Thereafter, the corporation must notify each member that the resolution has been passed 15 days after the first date on which a director or secretary of the corporation becomes aware that the resolution has been passed. A record of the resolution must also be entered in a minute book and signed by the director or secretary of the corporation.
The minutes books of the company must be prepared by a company secretary and kept either at the registered office or at the company’s principal place of business in Singapore. The question arises as to the case of public companies.
Indeed, according to section 191 of the Companies Act 1967, the register of members and the index (if any) must be kept at the registered office of the public company, but the Act adds:
|➤ If the incorporation work is done at another office of the company in Singapore, they may be kept at that other office.|
|➤ If the company arranges with another person to prepare the register and index (if any) on its behalf, they may be kept at that other person's office where the work is done if that office is in Singapore.|
The books containing the minutes of the shareholders’ meetings are open to inspection by any member of the company without charge.
However, the minutes of the board of directors’ meetings are not open to inspection by the shareholders, although they are part of the company’s records. This allows directors to discuss confidential and sensitive corporate matters freely and candidly without disclosure to the market or shareholders.
If a member requests a copy of the minutes of meeting, the company must provide one within 14 days. It should be noted that the price of each page of the minute book should not exceed $1.
If the corporation fails to provide these copies of the minutes upon request, the corporation and each officer of the corporation who is in default will be guilty of an offence and liable to a fine of up to $400 and a penalty for default.
Indeed, according to section 189(3) of the Companies Act, 1967, if a copy required under this section is not so furnished, the corporation and every officer of the corporation who is in default is guilty of an offence and is liable on conviction to a fine not exceeding $400 and also to a penalty for default.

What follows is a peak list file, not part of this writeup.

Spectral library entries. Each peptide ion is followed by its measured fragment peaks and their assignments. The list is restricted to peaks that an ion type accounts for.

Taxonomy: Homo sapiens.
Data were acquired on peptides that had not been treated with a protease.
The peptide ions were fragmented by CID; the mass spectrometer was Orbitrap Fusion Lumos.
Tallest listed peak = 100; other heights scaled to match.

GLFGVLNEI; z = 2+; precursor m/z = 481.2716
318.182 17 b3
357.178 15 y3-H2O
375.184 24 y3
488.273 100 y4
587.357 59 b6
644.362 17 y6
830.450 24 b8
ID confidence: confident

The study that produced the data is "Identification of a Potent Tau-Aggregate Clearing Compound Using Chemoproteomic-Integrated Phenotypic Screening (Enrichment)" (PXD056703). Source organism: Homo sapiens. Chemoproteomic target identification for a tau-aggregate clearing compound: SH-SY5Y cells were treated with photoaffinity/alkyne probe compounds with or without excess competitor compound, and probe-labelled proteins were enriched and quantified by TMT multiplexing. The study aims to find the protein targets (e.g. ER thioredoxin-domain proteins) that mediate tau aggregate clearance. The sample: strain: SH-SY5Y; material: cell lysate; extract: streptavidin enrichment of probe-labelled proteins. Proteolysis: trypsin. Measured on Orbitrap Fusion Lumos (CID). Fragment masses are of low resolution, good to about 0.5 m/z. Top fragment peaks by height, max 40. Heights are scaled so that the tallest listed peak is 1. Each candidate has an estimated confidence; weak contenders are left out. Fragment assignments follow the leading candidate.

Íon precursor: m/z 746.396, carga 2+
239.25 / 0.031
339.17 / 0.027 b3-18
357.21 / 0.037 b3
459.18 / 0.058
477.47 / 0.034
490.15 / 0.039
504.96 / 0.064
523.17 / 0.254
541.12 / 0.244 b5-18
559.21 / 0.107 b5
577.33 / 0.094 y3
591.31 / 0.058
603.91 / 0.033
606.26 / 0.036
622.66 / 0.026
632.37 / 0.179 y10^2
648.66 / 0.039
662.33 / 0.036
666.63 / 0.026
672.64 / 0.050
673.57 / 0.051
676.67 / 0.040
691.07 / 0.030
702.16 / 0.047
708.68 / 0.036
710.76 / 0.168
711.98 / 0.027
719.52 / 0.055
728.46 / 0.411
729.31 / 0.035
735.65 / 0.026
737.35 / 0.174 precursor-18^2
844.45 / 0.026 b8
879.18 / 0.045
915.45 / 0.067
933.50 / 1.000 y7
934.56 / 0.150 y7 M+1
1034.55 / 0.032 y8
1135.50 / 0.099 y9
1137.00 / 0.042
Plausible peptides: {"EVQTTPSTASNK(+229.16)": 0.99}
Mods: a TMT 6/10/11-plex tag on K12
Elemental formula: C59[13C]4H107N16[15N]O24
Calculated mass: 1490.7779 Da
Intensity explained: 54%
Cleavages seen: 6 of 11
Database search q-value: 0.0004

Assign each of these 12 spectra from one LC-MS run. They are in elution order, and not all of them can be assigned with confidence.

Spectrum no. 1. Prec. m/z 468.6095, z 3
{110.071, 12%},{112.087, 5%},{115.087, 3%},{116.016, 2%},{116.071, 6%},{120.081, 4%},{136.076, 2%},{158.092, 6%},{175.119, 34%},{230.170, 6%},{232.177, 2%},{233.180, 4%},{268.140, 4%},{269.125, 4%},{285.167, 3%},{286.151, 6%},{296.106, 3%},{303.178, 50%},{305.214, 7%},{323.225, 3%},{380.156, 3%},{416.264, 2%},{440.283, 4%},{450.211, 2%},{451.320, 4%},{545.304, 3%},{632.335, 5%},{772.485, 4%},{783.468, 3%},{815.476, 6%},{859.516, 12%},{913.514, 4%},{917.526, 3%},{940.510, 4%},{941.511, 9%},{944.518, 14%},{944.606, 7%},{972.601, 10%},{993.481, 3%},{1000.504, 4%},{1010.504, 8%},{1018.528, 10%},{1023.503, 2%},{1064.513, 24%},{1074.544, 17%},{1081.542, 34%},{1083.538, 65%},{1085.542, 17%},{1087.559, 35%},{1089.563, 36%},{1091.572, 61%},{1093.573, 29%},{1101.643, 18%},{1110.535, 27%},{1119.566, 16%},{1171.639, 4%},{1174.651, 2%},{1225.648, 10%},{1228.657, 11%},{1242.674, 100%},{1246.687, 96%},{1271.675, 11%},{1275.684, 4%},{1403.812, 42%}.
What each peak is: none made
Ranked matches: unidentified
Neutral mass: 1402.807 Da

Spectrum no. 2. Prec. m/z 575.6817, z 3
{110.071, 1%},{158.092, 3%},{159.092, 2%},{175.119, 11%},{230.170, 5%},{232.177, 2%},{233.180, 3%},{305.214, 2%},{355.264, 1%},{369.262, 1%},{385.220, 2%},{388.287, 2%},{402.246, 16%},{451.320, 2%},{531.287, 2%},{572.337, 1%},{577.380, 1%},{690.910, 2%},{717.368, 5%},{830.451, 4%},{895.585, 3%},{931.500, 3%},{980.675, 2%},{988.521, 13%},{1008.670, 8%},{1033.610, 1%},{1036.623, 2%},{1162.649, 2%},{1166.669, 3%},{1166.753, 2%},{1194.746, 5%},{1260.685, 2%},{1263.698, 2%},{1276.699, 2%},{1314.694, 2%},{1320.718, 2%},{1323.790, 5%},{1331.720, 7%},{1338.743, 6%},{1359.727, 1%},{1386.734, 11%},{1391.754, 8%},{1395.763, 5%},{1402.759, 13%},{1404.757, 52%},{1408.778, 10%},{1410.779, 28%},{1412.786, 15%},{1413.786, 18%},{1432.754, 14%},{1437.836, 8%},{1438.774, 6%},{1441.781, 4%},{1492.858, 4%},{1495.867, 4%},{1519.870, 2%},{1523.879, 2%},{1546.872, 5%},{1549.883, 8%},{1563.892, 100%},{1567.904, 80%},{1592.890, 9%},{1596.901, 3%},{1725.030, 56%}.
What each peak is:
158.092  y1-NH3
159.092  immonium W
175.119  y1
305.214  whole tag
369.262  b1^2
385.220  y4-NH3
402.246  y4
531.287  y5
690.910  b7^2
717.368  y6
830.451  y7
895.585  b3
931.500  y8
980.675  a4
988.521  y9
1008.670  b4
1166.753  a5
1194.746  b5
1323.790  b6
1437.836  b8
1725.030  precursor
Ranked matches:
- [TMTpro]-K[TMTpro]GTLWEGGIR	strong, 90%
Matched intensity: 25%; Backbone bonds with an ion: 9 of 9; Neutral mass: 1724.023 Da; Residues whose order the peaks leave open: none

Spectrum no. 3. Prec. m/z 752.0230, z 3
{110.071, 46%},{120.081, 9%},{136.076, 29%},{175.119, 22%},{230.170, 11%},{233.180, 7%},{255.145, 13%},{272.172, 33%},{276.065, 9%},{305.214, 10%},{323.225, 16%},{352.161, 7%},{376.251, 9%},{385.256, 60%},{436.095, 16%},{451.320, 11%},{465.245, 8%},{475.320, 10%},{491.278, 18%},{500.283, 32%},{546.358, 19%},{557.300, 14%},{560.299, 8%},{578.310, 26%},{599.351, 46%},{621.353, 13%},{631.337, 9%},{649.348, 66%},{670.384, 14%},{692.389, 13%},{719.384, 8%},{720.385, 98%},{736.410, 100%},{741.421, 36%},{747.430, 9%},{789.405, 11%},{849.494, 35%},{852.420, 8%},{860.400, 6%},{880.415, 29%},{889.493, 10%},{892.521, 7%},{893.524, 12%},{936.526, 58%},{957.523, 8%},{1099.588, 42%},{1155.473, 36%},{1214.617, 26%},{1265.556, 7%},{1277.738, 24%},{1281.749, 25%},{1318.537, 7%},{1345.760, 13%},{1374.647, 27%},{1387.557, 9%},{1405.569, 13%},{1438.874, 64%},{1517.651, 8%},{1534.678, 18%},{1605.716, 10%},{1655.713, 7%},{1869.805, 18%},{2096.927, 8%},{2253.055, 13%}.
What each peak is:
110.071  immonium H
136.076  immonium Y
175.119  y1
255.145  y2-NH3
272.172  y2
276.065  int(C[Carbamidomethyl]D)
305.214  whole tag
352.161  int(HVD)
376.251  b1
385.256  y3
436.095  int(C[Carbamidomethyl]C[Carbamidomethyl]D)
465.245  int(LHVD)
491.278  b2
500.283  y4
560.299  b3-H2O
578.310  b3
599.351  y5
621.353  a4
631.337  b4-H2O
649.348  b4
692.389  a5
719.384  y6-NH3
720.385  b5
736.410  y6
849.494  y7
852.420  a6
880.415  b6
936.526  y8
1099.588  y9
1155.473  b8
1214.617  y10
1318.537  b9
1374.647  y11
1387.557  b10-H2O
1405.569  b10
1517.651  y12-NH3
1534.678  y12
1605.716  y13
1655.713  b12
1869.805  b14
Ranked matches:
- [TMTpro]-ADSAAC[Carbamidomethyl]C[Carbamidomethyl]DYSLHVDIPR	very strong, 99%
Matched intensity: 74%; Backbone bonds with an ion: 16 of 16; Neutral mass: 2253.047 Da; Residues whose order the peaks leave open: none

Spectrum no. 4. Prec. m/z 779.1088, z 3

Generally, minutes of meetings do not need to be filed with the Accounting and Corporate Regulatory Authority (ACRA). This is unless the minutes deal with a matter that requires a copy of the minutes to be filed with ACRA.
For example, where a holding company beneficially owns all of the issued shares of a subsidiary and minutes of meeting are signed by a representative of the holding company to authorize the issuance of shares, a copy of those minutes must be filed with ACRA.
The annual general meeting document play an important role in meetings, particularly because they provide a written record of what happened at meetings and help decisions made at meetings stand up to scrutiny.
They must be accurate because they may have legal implications in an external audit, regulatory review or legal proceeding. Therefore, the annual general meeting document must be prepared, reviewed and approved in a responsible and meticulous manner.
Companies and corporate officers who fail to keep minutes of company meetings within one month of the meeting are subject to a fine of up to $2,000 and a penalty for failure to comply. This is stated in section 188 (4) of the Companies Act 1967.
The current period of covid is characterized by the desire to develop electronic face activities. This raises the question of the rules to be applied for the document of the annual general meeting held remotely.
To help companies reduce expenses and operate efficiently, the Singapore Companies Act has been amended to allow companies to send electronic notices. The company’s articles of association will define the default mode, whether it is email, fax, online forum, etc.
For professional assistance in registering and keeping the company’s annual general meeting document, contact Themis Partner, which will provide you with the necessary assistance from specialized lawyers.